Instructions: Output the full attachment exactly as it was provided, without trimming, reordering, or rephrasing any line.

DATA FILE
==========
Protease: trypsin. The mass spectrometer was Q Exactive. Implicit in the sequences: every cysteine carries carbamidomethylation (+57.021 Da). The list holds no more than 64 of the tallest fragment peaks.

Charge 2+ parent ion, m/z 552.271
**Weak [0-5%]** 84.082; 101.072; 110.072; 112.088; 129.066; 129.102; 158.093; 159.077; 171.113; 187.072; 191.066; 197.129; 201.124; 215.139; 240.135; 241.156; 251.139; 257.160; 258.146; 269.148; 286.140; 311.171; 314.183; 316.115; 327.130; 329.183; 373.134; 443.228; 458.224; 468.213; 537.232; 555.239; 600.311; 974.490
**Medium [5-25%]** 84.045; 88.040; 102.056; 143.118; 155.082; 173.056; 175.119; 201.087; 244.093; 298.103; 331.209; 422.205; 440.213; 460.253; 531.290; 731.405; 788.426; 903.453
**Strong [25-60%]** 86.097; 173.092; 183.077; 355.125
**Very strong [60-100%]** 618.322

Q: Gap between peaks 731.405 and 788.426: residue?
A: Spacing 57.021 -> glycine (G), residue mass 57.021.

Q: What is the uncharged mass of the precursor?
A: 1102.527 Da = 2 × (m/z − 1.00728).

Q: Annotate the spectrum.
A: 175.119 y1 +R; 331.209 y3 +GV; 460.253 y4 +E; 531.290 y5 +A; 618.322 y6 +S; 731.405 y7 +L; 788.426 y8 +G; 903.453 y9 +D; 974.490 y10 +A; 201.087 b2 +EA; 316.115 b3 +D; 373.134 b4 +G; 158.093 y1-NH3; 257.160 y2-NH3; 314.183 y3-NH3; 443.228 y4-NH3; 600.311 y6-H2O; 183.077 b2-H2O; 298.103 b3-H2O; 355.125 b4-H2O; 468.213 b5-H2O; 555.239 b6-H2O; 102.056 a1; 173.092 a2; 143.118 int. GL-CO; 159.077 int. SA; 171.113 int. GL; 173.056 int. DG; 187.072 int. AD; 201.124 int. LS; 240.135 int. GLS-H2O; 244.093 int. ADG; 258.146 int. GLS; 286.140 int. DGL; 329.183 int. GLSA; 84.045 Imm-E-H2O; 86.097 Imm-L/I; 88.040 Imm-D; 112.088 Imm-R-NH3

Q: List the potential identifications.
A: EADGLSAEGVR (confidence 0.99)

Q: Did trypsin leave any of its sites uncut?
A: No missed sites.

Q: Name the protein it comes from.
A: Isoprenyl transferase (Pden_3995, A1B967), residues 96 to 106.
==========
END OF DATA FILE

Protease: trypsin. The mass spectrometer was Q Exactive. Implicit in the sequences: every cysteine carries carbamidomethylation (+57.021 Da). The list holds no more than 64 of the tallest fragment peaks.

Charge 2+ parent ion, m/z 552.271
**Weak [0-5%]** 84.082; 101.072; 110.072; 112.088; 129.066; 129.102; 158.093; 159.077; 171.113; 187.072; 191.066; 197.129; 201.124; 215.139; 240.135; 241.156; 251.139; 257.160; 258.146; 269.148; 286.140; 311.171; 314.183; 316.115; 327.130; 329.183; 373.134; 443.228; 458.224; 468.213; 537.232; 555.239; 600.311; 974.490
**Medium [5-25%]** 84.045; 88.040; 102.056; 143.118; 155.082; 173.056; 175.119; 201.087; 244.093; 298.103; 331.209; 422.205; 440.213; 460.253; 531.290; 731.405; 788.426; 903.453
**Strong [25-60%]** 86.097; 173.092; 183.077; 355.125
**Very strong [60-100%]** 618.322

Q: Gap between peaks 731.405 and 788.426: residue?
A: Spacing 57.021 -> glycine (G), residue mass 57.021.

Q: What is the uncharged mass of the precursor?
A: 1102.527 Da = 2 × (m/z − 1.00728).

Q: Annotate the spectrum.
A: 175.119 y1 +R; 331.209 y3 +GV; 460.253 y4 +E; 531.290 y5 +A; 618.322 y6 +S; 731.405 y7 +L; 788.426 y8 +G; 903.453 y9 +D; 974.490 y10 +A; 201.087 b2 +EA; 316.115 b3 +D; 373.134 b4 +G; 158.093 y1-NH3; 257.160 y2-NH3; 314.183 y3-NH3; 443.228 y4-NH3; 600.311 y6-H2O; 183.077 b2-H2O; 298.103 b3-H2O; 355.125 b4-H2O; 468.213 b5-H2O; 555.239 b6-H2O; 102.056 a1; 173.092 a2; 143.118 int. GL-CO; 159.077 int. SA; 171.113 int. GL; 173.056 int. DG; 187.072 int. AD; 201.124 int. LS; 240.135 int. GLS-H2O; 244.093 int. ADG; 258.146 int. GLS; 286.140 int. DGL; 329.183 int. GLSA; 84.045 Imm-E-H2O; 86.097 Imm-L/I; 88.040 Imm-D; 112.088 Imm-R-NH3

Q: List the potential identifications.
A: EADGLSAEGVR (confidence 0.99)

Q: Did trypsin leave any of its sites uncut?
A: No missed sites.

Q: Name the protein it comes from.
A: Isoprenyl transferase (Pden_3995, A1B967), residues 96 to 106.